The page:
Englishman Abroad: Progress!

Where HAS this week gone?

All of a sudden, only three weeks in, and it really feels like I’m genuinely part of the team. Suggestions considered, appreciated and at times put to use – or at least explained why it’s not the best idea. Likewise I’m actually contributing usefully to a wider range of operations than the behind the scene database and documentation.

I’m continuing to learn a lot, of course. This is partly because I now have a working knowledge of how the business runs, so I can look into more of the detail while contributing to the day-to-day. But it’s also about learning on the job. There’s simply no better way to put knowledge to use, test it, and learn where it works… and importantly where it doesn’t. That’s part of the beauty of internship, especially extended work experience, as part of your degree – learning things you can’t be taught in every permutation . What works, what doesn’t and why.

One of the big differences so far has been my involvement in planning meetings – keeping up-to-date and having a say in the way ahead. For next week the team will be depleted leaving three of us to keep the ship moving forward – not just afloat! I’ve already been asked to undertake intern support visits, something I’m well used-to in my previous role, but new here, and most likely needing to pull in my Spanish to be fully effective. This is an important focus for me, given my strong belief in the partnership or ‘co-creation’ that’s really essential to successful internships. Making sure the needs of intern, employer, intermediary, and of course the institution are all being met.

Team TJT at work

Friday of the coming week will involve outreach to a local high school, accompanying the assistant manager, Teresa, and a couple of interns who’ll be sharing their experiences. This is important because of the need for sustainable, long term links to the community you serve not just the businesses and current clients. It’s about community, but also about investing, indirectly, in relationships for the future. One of the things that makes Tenerife Job Training potentially more sustainable, given its small-scale and personal focus, is different business elements contributing to the whole. As well as TJT supporting inbound interns and groups from abroad, Noveleros en Ruta is a new brand promoting opportunities for young people from Tenerife, not just students, to travel abroad: traveling to learn and at the same time learning through the very experience of traveling.

Alongside TJT and Noveleros en Ruta the third piece of the jigsaw is Coworking Costa Adeje, CoCo, with TJT opening its doors to SMEs, NGOs and digital nomads to share workspace and facilities, generating income and active networks. Together these three ways of working are providing me with a good deal of insight into more than one business operation.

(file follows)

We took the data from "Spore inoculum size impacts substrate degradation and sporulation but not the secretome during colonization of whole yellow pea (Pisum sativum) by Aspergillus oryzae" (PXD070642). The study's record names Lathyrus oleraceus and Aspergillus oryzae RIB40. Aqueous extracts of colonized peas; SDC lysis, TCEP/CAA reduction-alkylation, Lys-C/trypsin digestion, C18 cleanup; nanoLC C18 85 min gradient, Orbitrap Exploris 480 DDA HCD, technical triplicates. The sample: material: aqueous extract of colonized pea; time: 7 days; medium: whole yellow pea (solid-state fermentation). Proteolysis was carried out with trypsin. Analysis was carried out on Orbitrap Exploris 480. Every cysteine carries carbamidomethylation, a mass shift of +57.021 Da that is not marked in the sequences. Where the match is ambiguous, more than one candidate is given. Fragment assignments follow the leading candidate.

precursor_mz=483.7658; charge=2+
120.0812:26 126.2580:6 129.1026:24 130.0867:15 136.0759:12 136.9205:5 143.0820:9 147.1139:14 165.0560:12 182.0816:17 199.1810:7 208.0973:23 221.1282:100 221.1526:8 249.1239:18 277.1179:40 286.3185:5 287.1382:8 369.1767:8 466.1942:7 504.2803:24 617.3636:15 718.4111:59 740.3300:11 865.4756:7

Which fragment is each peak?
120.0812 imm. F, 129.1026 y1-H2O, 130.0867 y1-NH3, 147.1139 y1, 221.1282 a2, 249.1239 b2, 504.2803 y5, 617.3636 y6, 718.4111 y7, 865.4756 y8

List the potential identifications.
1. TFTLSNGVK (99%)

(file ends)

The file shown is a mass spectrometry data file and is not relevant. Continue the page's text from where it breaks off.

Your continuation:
Noveleros en Ruta – outbound Canarians

Another new experience this week has been actively supporting seven newly-arrived interns in getting registered with the police and social security for their two forms of id: the NIE or Numero Identificacion de Extranjeros, and their social security card or NAF. Don’t ask what NAF stands for just now, but it’s so that employers can pay their taxes correctly, and essential to the proper (and legal) operation of internships. This involved driving on the island for the first time (on the ‘other’ side of the road, for a UK driver anyway), in a company vehicle, in a busy local road system, and with almost nowhere to park. A certain sense of satisfaction, but a well earned coffee break (and coffee-education) having started all this about 0730. So I now know how the system works, that I can cope with the driving, and the difference between a café con leche, cortado leche y leche and natural. Professional and cultural progress in a single morning.

Progress culturally has been in a number of ways too. An invitation to a work colleague’s birthday party led to plenty of chance to practice my Spanish with Spanish, Portuguese and Romanian friends and family. There’s really no substitute for social events and informality in helping to ‘bring on’ your foreign language skills. The wine/beer and sharing food helps too of course, as does the fact there are others who’ve been in the same boat as me in the past, metaphorically and linguistically speaking.

Secondly, striking up chance conversations with people (in my case on the beach with a beer-and-sandwich begging dog owner … let’s try again… the owner of a beer-and-sandwich begging dog)… well you hopefully get the picture. Talking about something you have in common really helps, and for those of you with dogs, you’ll understand.

Finally was the opportunity to see a brilliant, thoroughly entertaining, world class Argentine tango performance staged in the local event venue. This came ‘strictly’ out of the blue… The venue was impressive , and it’s always great to see how cultural events are professionally delivered and marketed in any new setting.

So bring on the coming weeks, new learning, and more progress!

Published by John Humphreys

Education and leisure industry professional with over 30 years' experience and a focus on delivering international experiences and employability development.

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